IRGC Designation Creates Further Rifts in Iran Regime

By Hamideh Taati

The Iranian regime has been deciding whether to pass the Financial Action Task Force (FATF) bills and regime officials are fighting about what to do. The situation has changed now that the United States has designated the Islamic Revolutionary Guard Corps (IRGC) as a foreign terrorist organisation (FTO).

Officials have been trying to portray the idea that the regime is tighter and more united than ever as it deals with the “enemy’s” actions, such as the maximum pressure campaign and the tough economic sanctions that are in force.

However, nothing could be further from the truth. Officials cannot hide the bitter infighting that is dividing the regime more than ever.

Former Majlis member Mohammad Hassan Asafary has said that the recent designation of the IRGC has changed the whole dynamics of the FATF debate. He said that the FTO designation is something that other members of the international community and other major organisations will support. He said that the regime should be “vigilant” and suggested that the FATF is attempting to “put a siege on the country in all sectors”.

The mouthpiece of Supreme Leader Ali Khamenei and editor-in-chief of Keyhan, Hossein Shariatmadari, has also warned against joining the FATF, saying that passing the FATF bill would be “tantamount to inviting the U.S. to put more pressure on us”. He said: “When we see that the country’s officials say that by accepting a convention the country’s problems will be solved or after the JCPOA negotiations, some say there is room for negotiations in other sectors, one would think that they are giving coordinates to the enemy.”

On the other hand, Mohammad Bagher Ghalibaf, a former member of the IRGC and a member of the Expediency Discernment Council was once against joining the FATF. However, he has changed his mind, saying that the pressure being put on the Iranian regime by the United States and the FATF must be ignored because it is something that is not going to go away until it is properly addressed.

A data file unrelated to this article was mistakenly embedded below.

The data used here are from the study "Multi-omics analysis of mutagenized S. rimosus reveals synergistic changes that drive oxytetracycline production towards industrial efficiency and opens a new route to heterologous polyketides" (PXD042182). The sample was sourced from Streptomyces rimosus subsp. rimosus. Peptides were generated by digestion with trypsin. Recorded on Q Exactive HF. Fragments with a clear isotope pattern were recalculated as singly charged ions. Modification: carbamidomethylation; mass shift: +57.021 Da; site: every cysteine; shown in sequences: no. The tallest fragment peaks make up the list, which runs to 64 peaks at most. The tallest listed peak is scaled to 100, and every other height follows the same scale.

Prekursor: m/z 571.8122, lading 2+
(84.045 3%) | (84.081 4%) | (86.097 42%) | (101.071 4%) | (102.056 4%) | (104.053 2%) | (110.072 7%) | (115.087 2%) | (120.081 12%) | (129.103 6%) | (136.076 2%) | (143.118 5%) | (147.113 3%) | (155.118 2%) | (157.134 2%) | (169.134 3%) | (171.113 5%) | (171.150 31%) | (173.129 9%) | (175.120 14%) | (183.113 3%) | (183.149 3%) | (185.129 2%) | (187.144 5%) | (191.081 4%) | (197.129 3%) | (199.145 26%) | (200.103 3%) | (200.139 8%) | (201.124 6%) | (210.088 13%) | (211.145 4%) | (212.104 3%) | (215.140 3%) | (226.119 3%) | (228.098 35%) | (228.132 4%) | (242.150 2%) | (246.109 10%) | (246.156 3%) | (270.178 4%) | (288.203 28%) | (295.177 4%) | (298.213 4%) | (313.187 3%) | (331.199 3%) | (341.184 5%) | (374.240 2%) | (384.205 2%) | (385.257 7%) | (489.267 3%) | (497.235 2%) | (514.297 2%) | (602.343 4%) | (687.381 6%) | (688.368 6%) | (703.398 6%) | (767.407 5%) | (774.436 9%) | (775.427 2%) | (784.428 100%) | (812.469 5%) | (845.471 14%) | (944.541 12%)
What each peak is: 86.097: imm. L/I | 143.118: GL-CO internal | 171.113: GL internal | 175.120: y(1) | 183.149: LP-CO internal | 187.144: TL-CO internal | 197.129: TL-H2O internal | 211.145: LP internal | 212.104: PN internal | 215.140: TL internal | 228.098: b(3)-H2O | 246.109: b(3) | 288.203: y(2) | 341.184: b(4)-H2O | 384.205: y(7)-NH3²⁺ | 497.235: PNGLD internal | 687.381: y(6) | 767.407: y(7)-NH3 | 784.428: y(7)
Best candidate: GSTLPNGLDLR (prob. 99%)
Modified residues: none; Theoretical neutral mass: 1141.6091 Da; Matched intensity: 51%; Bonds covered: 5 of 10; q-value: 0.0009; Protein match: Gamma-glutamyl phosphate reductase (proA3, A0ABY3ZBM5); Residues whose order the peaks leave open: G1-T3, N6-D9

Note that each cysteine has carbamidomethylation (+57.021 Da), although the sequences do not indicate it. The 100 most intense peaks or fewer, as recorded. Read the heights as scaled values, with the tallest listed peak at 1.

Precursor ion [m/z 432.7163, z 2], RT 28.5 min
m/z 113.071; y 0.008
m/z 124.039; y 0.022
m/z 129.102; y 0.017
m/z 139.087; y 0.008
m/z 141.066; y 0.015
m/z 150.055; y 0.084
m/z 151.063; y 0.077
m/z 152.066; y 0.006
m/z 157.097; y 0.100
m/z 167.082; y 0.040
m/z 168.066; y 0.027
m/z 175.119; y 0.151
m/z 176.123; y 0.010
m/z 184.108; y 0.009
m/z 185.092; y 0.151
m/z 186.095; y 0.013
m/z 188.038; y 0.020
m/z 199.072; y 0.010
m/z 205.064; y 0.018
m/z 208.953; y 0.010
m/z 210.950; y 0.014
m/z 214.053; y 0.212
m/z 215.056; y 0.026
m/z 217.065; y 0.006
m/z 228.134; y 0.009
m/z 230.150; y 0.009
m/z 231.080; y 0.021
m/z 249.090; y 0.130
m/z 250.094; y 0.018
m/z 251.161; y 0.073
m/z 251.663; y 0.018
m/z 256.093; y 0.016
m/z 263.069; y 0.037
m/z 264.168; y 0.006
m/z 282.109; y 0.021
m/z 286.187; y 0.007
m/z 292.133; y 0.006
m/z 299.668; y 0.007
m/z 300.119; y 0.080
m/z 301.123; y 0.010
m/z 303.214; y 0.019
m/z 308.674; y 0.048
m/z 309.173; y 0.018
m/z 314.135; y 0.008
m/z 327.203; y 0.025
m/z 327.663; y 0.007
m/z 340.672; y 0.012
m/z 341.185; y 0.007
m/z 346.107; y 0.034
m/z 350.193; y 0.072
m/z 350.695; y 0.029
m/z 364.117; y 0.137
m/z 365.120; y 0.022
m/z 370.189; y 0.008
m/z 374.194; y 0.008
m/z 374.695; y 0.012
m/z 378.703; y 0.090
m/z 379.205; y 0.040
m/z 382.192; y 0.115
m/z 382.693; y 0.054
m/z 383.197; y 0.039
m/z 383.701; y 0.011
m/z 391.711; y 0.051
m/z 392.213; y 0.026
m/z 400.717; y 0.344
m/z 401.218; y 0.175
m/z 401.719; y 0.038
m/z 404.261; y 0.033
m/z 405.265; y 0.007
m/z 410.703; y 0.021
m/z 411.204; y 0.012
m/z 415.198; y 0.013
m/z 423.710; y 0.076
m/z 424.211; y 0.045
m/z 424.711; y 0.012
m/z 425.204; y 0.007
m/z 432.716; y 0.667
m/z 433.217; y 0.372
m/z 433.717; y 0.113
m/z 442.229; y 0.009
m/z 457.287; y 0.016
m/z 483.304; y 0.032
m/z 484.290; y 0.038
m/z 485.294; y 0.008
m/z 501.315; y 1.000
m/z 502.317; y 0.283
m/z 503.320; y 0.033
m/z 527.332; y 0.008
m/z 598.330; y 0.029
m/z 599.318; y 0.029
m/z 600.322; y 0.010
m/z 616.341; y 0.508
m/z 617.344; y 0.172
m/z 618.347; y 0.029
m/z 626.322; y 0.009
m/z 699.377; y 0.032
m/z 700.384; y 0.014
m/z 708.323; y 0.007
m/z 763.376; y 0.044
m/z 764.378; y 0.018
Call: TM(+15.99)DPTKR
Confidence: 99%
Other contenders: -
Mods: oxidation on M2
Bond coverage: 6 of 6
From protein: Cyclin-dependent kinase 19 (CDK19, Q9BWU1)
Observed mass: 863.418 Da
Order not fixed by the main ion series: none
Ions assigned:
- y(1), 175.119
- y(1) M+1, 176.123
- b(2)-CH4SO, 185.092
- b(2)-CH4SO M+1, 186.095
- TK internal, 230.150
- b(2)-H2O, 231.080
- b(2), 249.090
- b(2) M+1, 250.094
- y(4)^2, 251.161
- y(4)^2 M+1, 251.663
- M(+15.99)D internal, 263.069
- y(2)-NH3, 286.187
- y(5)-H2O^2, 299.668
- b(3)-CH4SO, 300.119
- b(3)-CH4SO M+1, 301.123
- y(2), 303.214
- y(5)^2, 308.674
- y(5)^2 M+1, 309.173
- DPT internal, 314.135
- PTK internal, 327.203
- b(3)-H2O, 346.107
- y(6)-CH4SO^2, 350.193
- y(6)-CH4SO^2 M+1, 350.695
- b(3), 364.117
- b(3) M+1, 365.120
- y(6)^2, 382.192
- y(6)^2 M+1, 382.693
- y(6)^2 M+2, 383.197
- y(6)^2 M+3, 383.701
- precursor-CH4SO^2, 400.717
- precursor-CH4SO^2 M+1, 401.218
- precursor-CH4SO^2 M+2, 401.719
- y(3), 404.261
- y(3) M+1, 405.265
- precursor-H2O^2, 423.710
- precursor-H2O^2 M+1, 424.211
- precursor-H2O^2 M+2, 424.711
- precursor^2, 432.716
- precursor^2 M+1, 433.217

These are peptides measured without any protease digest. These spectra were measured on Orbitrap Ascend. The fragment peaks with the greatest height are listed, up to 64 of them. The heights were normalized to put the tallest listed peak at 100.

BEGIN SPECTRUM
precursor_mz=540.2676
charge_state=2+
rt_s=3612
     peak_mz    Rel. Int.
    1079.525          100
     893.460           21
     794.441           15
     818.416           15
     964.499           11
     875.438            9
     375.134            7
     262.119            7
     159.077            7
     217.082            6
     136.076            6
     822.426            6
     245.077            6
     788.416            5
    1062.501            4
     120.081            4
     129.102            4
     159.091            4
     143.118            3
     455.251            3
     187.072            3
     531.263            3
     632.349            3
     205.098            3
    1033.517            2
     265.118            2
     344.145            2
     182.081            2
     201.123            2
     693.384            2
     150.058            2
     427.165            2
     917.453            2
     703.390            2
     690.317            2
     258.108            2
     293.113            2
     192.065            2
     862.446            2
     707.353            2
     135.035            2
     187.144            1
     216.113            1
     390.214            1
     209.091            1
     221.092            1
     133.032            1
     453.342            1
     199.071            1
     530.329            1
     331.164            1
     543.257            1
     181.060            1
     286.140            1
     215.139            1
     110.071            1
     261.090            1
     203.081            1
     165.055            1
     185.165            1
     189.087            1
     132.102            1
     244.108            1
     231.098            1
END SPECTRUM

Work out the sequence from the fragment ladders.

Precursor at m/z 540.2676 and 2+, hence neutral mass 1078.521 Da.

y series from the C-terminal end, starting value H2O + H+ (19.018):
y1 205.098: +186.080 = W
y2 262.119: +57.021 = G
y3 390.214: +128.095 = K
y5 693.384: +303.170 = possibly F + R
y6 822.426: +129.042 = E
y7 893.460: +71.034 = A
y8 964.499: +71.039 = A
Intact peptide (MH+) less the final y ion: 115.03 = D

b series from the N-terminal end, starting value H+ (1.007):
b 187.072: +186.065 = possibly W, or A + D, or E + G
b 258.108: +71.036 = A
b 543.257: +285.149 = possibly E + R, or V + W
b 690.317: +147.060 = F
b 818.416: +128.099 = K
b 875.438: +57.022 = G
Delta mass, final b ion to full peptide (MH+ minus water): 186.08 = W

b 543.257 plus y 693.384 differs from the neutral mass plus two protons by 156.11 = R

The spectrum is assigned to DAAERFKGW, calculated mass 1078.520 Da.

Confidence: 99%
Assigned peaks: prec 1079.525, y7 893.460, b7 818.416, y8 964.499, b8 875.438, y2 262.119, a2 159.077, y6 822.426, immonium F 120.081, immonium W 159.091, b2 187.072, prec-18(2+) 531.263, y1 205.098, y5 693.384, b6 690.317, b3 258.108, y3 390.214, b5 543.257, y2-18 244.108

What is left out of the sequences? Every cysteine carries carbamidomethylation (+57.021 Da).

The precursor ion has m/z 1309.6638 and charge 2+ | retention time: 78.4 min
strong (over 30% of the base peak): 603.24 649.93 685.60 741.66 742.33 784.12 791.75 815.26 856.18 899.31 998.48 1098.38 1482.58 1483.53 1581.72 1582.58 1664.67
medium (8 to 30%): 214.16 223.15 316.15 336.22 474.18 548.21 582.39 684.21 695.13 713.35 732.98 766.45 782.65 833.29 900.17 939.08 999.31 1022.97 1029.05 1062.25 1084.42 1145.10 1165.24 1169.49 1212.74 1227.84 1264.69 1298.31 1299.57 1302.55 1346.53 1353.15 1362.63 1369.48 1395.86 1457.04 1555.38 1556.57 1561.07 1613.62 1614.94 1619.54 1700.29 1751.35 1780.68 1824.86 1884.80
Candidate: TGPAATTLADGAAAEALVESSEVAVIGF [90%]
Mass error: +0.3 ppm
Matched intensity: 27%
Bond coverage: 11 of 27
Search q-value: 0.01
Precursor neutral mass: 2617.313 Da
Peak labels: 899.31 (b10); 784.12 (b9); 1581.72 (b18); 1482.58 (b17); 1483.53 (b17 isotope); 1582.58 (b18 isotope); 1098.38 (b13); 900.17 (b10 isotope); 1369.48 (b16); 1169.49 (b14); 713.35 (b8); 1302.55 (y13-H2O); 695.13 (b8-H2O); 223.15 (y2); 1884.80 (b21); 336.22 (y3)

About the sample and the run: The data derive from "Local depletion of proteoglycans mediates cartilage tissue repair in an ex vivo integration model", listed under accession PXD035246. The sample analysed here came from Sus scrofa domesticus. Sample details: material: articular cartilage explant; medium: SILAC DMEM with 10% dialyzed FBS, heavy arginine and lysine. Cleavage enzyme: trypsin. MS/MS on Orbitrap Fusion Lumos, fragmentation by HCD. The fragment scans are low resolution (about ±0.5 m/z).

He has realised that the Trump administration is not going to ease pressure on Iran until its behaviour changes and he knows that the FATF is not going to just push the issues with Iran to the side without them being properly addressed. He said that ignoring the FATF bills, or rejecting them, would not be in the regime’s best interests. “If we step aside, we won’t be able to learn these new mechanisms and prevent the resulting threats, while the threat of these institutions won’t be eliminated by our lack of participation.”

Deputy chair of the national security and foreign relations committee in the Iranian parliament, Kamal Dehghani Firouzabadi, also expressed similar views, saying that being part of the FATF will at least allow Iran to “have an active presence in the international community and not distance ourselves from structures, and thus isolate ourselves”.

Whatever the Iranian regime decides to do, the Trump administration has made it very clear that it will continue to pressure Iran and, with its increased belligerence, organisations such as the FATF will have a hard time ignoring the Iran issue.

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